LightRumors

Snapshots

October 12th, 2010

Ever since I began to take photography seriously, over 40 years ago, I’ve lugged around important cameras, often on tripods, sometimes even view cameras. And I took important pictures. I strived for sharpness, the right exposure, careful framing and I wanted each picture to mean something. I didn’t take snapshots.

I couldn’t be happier with the digital cameras and printers I use now. I love the work I do with all of it and my prints are admired by those who see them. When I look back over these decades of striving in my photography, I regret just one thing. I didn’t take enough snapshots.

Gyalden Uthok.jpg

All these years spent with friends, and the pictures I have in my “albums” were mostly taken by others. As much as I love the serious side of photography, it’s the experience of friendships, the shared times with family and friends, that I most enjoy remembering. Yes, I love the landscape prints I have from the Grand Canyon, from the Sierra, from the Pacific coast with a splash of surf and the color of a sunset. But I miss having no more than the most occasional shot with a recognizable face. Fortunately, few of my friends were serious photographers and were therefore happy to pull out Instamatics or now point-and-shoots and happily snap away. And they share their prints and jpegs with me.

I began to loosen up with my shooting after switching to digital. With less need to conserve shots lest I run out of film, I can now snap away for casual fun and fill up my hard drive with twelve variations of a silly face or kitten pictures and do so guilt-free.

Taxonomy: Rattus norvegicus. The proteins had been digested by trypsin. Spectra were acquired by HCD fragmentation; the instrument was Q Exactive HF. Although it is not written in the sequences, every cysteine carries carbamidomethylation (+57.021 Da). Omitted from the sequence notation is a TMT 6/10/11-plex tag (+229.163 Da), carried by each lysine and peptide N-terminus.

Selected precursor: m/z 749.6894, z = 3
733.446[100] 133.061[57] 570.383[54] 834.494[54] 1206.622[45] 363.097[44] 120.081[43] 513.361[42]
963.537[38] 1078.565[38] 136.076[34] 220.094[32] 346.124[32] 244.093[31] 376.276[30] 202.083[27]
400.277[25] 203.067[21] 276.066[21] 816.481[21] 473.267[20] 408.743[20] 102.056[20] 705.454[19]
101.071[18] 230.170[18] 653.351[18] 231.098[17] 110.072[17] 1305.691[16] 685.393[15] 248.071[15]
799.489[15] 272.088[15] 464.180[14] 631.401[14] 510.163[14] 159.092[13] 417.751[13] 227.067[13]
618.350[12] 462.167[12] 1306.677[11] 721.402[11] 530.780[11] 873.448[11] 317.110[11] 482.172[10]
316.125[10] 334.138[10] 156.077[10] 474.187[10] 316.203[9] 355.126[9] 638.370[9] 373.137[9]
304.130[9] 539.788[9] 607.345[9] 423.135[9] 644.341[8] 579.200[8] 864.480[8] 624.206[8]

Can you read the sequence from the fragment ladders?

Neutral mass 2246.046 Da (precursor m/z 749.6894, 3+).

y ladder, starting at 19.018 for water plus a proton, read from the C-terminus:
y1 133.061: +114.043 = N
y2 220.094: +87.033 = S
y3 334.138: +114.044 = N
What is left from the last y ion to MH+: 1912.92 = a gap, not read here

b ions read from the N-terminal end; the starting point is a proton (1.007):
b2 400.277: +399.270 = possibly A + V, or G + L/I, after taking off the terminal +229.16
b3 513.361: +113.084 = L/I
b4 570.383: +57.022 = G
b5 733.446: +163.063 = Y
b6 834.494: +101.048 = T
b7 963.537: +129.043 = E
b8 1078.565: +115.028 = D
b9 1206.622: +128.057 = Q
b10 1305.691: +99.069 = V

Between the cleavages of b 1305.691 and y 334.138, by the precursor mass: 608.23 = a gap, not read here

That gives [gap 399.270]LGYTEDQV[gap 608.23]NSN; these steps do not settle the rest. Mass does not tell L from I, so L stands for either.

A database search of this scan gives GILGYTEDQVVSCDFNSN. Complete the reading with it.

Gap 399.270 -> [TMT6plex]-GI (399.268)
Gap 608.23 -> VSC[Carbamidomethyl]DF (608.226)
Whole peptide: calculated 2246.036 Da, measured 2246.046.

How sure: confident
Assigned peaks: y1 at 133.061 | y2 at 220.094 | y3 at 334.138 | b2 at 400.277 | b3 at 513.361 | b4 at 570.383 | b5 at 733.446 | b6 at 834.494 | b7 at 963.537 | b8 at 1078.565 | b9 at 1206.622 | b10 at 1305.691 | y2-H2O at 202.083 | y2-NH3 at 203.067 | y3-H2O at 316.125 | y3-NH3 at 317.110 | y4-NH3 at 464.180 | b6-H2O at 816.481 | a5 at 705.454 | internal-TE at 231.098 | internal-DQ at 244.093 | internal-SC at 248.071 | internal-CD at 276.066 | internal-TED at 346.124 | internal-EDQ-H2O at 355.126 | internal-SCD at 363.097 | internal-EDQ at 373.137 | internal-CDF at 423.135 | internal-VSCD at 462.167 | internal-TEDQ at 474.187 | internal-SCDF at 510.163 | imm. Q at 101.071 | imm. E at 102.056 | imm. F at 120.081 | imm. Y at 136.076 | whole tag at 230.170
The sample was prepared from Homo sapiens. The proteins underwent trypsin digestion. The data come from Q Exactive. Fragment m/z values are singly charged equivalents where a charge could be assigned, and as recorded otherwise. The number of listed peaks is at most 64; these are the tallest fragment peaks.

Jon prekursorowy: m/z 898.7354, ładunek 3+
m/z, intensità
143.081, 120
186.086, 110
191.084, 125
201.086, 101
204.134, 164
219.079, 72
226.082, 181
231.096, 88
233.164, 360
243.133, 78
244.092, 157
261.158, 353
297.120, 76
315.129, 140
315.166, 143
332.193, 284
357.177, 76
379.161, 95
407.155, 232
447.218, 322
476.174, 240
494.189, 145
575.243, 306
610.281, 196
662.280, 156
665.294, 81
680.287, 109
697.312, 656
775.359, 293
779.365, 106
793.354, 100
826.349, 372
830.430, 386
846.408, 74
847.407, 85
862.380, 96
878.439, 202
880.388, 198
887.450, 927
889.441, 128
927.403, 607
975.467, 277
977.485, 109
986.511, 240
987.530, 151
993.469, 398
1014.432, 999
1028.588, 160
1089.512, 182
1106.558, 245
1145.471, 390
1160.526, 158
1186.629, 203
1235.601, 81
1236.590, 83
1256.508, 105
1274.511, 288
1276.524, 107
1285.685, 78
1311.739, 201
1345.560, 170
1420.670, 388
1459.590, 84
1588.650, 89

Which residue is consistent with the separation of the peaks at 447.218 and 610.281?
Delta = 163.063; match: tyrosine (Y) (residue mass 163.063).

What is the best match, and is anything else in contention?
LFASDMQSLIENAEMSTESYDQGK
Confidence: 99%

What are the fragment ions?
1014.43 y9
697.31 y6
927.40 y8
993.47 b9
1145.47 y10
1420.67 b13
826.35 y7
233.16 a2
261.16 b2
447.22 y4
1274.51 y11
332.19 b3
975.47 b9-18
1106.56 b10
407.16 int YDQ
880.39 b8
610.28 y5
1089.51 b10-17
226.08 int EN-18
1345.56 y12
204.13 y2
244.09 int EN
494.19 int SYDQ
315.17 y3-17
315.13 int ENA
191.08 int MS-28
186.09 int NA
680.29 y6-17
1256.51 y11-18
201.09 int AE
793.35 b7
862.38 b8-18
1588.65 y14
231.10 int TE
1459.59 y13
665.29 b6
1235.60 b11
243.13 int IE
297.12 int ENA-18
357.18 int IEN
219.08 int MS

Cecilia.jpg

Oh, I still get serious on a regular basis. And I’m still amazed at the image quality available today. However, in the last year since I first bought one, I’ve taken far more pictures with my iPhone than my Canon 5D. The big camera goes with my on backpacking trips, but the iPhone is always with me. When you factor in the versatility and creativity of some of the phone apps available, it’s a liberating experience. When I shoot with the 5D, I pay attention to focus, sharpness, exposure-you know, the serious stuff. With the iPhone, maybe using the Hipstamatic app, or AutoStitch, Pro HDR or any of the other ten or so apps on my phone, pure resolution is not the highest item on the list. I feel as free to make 16×20 or larger prints with it as I do the big camera, because it’s the overall look I get that takes emotional importance. It’s hard to describe the effect. No one looks at a 16×20 from an iPhone and thinks it look sharp. But especially after running it through an app, the lack of sharpness just doesn’t matter as much. The bottom line here is that because I always have my iPhone with me, I take more snapshots. And the apps satisfy my urge to modify every damn picture I take. It’s the curse of having always done my own printing…I just can’t leave well enough alone.

Linda & Linda.jpg

I’ll bring this topic up again, as I am devoting our next gallery show at The LightRoom to phone photo app pictures and there will be a bunch pretty creative photographers involved. And now I want to go grab my iPhone and take some snapshots. Seriously.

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Random iPhone Hipstamatic Self-Portrait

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